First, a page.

THE ALBERT IN ALL OF US
Introduction by Kirk Finken
In the autumn of 1932, Albert Einstein gave a simple yet poignant speech to the German League of Human Rights in Berlin. In it he posited the ephemeral and enigmatic crux of a solitary and social existence. It is almost as if his words combined were a musical note -— strident, true, fleeting and impossible to grasp.
The work of an artist, scientist or anyone who actively seeks truths is ever consumed by attempts to both create and hold that "note". The note that Einstein brought forth resonates strong on its own, and stronger still in the historical context that ensued in Germany and Europe. As did Cassandra, he dared to use his voice of prophecy. Only after the fact did anyone listen, it seems.
The following speech is an inspiration. It serves to remind us that there is a Cassandra (and an Albert) in each of us:
"Our situation on this earth seems strange. Every one of us appears here involuntarily and uninvited for a short stay, without knowing the whys and the wherefore. In our daily lives we only feel that man is here for the sake of others, for those whom we love and for many other beings whose fate is connected with our own.
I am often worried at the thought that my life is based to such a large extent on the work of my fellow human beings and I am aware of my great indebtedness to them. I do not believe in freedom of the will. Schopenhauer's words: 'Man can do what he wants, but he cannot will what he wills' accompany me in all situations throughout my life and reconcile me with the actions of others even if they are rather painful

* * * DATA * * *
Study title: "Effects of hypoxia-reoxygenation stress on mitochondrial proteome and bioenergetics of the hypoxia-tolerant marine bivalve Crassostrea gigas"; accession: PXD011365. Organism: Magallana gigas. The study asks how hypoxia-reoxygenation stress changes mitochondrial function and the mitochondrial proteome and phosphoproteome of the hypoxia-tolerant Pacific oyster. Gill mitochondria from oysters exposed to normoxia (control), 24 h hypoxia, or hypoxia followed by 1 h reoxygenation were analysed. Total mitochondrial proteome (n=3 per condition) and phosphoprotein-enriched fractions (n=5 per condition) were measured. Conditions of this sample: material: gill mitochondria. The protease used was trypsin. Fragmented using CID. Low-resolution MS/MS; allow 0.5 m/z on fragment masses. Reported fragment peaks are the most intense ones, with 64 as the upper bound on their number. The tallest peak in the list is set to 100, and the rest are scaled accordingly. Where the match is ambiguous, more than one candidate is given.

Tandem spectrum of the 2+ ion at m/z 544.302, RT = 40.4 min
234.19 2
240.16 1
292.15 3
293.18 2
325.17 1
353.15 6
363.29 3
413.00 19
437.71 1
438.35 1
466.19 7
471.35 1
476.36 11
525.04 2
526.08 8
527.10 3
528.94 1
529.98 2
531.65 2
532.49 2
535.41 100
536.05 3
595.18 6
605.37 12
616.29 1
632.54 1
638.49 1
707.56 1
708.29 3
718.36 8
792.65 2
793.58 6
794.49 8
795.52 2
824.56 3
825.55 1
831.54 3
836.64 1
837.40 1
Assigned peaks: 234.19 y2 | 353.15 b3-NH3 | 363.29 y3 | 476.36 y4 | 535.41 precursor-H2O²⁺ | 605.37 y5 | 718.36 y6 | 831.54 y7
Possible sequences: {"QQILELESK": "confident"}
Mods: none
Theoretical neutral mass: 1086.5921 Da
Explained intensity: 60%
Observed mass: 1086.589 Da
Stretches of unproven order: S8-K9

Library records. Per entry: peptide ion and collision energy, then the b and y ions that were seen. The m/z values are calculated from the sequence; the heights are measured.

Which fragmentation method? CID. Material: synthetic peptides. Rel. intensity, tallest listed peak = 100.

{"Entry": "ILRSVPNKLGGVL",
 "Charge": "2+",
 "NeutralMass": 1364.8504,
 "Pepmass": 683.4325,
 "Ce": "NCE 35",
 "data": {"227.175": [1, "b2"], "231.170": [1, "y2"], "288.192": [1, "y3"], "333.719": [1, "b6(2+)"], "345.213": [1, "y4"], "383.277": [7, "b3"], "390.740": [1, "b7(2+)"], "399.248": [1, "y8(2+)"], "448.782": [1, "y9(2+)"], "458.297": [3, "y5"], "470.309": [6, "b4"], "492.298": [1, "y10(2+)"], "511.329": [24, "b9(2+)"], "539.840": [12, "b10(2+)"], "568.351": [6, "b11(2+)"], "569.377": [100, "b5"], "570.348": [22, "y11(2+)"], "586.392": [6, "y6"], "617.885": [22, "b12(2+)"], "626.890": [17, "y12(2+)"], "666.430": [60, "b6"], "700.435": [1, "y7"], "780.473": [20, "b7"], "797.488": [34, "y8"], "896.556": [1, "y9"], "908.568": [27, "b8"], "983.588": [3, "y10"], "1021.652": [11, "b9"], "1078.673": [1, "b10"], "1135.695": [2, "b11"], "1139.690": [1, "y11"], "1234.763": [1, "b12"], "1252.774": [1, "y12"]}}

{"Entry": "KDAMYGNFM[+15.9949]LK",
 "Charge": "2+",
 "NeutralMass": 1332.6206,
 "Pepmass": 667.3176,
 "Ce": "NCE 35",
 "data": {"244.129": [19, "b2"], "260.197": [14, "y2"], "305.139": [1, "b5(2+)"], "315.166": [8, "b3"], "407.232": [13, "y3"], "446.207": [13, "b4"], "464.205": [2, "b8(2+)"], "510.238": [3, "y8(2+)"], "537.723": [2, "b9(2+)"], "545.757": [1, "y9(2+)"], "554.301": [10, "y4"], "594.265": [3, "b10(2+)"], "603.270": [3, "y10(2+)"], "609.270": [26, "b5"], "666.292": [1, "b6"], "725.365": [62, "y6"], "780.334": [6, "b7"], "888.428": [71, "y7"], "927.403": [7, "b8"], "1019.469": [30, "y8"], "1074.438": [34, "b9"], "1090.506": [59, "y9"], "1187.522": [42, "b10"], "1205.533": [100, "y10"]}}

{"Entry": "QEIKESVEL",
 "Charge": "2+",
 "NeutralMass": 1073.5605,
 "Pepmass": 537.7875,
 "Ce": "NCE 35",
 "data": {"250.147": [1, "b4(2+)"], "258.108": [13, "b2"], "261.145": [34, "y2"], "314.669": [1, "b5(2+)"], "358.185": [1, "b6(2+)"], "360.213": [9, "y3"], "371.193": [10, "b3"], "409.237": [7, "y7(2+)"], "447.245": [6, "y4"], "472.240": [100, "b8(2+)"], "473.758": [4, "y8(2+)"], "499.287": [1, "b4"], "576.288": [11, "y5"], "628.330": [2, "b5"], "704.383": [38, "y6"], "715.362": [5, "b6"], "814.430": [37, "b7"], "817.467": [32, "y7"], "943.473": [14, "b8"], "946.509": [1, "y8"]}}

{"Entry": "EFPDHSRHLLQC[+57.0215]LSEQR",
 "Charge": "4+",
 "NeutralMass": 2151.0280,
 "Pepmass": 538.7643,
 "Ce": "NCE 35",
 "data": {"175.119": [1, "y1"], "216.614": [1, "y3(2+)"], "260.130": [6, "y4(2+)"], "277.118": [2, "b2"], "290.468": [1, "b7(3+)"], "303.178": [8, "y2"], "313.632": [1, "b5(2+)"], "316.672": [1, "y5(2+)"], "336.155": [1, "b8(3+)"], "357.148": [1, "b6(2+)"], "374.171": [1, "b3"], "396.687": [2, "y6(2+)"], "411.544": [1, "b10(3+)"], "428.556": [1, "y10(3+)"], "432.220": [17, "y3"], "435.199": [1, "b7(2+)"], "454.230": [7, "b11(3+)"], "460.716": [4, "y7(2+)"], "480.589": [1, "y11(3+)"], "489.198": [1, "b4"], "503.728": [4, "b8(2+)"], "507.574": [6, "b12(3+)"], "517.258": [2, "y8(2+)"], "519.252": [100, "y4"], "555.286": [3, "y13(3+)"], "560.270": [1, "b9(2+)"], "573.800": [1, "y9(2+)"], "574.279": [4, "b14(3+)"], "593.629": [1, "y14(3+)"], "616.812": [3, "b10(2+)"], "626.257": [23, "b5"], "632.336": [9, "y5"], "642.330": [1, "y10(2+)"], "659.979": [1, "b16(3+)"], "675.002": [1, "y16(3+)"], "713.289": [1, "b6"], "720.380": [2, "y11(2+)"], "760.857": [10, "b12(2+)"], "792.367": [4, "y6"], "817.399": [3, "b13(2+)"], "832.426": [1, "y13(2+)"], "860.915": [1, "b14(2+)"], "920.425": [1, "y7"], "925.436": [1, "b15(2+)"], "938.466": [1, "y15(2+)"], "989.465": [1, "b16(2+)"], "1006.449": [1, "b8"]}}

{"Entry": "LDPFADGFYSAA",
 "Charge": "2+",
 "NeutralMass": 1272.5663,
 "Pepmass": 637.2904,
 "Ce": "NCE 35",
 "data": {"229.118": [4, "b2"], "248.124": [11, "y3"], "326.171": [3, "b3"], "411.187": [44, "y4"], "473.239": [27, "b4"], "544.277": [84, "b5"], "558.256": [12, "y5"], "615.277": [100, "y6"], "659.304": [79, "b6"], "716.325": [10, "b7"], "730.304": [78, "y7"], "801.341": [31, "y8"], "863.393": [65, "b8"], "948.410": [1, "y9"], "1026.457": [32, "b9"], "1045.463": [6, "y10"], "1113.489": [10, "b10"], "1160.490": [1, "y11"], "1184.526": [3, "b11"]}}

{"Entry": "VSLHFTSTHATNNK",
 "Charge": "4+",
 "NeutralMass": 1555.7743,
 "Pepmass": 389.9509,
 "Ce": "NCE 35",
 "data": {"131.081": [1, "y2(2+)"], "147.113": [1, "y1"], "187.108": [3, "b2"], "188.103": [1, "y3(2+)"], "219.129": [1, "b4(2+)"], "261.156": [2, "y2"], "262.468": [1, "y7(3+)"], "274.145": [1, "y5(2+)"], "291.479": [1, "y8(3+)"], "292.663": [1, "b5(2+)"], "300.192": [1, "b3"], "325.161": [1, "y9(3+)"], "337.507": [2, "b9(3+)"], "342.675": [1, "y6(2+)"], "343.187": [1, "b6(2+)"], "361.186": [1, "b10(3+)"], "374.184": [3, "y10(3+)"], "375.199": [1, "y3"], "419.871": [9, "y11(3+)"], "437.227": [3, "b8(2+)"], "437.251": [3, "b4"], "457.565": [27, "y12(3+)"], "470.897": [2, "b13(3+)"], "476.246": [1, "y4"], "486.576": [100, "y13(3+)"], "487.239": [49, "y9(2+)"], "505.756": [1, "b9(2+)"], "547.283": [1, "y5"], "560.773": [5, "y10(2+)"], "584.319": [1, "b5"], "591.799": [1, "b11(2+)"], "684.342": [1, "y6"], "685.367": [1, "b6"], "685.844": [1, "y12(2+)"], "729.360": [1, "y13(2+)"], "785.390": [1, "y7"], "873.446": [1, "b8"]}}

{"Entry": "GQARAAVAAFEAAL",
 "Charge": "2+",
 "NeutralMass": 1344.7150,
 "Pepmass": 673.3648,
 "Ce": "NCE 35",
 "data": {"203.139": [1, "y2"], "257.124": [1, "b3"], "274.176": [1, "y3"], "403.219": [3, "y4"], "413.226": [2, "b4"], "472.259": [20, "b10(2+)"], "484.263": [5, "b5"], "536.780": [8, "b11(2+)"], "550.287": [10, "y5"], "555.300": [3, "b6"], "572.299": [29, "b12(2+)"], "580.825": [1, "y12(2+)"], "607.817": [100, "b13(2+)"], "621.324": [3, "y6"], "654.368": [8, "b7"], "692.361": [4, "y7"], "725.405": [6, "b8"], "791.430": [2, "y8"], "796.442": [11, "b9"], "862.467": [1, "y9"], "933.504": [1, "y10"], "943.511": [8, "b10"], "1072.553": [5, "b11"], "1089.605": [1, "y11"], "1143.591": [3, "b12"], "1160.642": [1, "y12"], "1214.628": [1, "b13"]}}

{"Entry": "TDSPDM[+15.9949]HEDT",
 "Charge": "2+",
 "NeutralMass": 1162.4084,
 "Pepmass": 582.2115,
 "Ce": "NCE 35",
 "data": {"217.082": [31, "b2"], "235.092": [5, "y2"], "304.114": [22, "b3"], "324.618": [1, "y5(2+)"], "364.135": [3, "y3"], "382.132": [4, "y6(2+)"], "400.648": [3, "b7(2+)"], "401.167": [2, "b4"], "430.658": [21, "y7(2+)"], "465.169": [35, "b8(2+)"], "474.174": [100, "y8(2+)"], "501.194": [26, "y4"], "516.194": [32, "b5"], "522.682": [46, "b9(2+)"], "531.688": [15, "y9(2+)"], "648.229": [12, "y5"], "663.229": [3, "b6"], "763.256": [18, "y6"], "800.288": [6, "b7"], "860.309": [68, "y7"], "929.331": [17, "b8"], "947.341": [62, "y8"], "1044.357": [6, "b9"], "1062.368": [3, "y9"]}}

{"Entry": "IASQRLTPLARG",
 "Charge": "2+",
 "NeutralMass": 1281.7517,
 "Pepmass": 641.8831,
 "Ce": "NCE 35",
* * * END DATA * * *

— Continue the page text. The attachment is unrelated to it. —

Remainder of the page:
This awareness of the lack of freedom of will preserves me from taking too seriously myself and my fellow men as acting and deciding individuals and from losing my temper.
I never coveted affluence and luxury and even despise them a good deal. My passion for social justice has often brought me into conflict with people, as did my aversion to any obligation and dependence I do not regard as absolutely necessary. I always have a high regard for the individual and have an insuperable distaste for violence and clubmanship. All these motives made me into a passionate pacifist and anti-militarist. I am against any nationalism, even in the guise of mere patriotism. Privileges based on position and property have always seemed to me unjust and pernicious, as did any exaggerated personality cult. I am an adherent of the ideal of democracy, although I well know the weaknesses of the democratic form of government. Social equality and economic protection of the individual appeared to me always as the important communal aims of the state.
Although I am a typical loner in daily life, my consciousness of belonging to the invisible community of those who strive for truth, beauty, and justice has preserved me from feeling isolated. The most beautiful and deepest experience a man can have is the sense of the mysterious. It is the underlying principle of religion as well as all serious endeavour in art and science. He who never had this experience seems to me, if not dead, then at least blind. To sense that behind anything that can be experienced there is a something that our mind cannot grasp and whose beauty and sublimity reaches us only indirectly and as a feeble reflection, this is religiousness. In this sense I am religious. To me it suffices to wonder at these secrets and to attempt humbly to grasp with my mind a mere image of the lofty structure of all that there is."
This above speech appears in Einstein, by Michael White and John Gribbin, Dutton, Penguin Books USA Inc., New York, 1994, p. 262.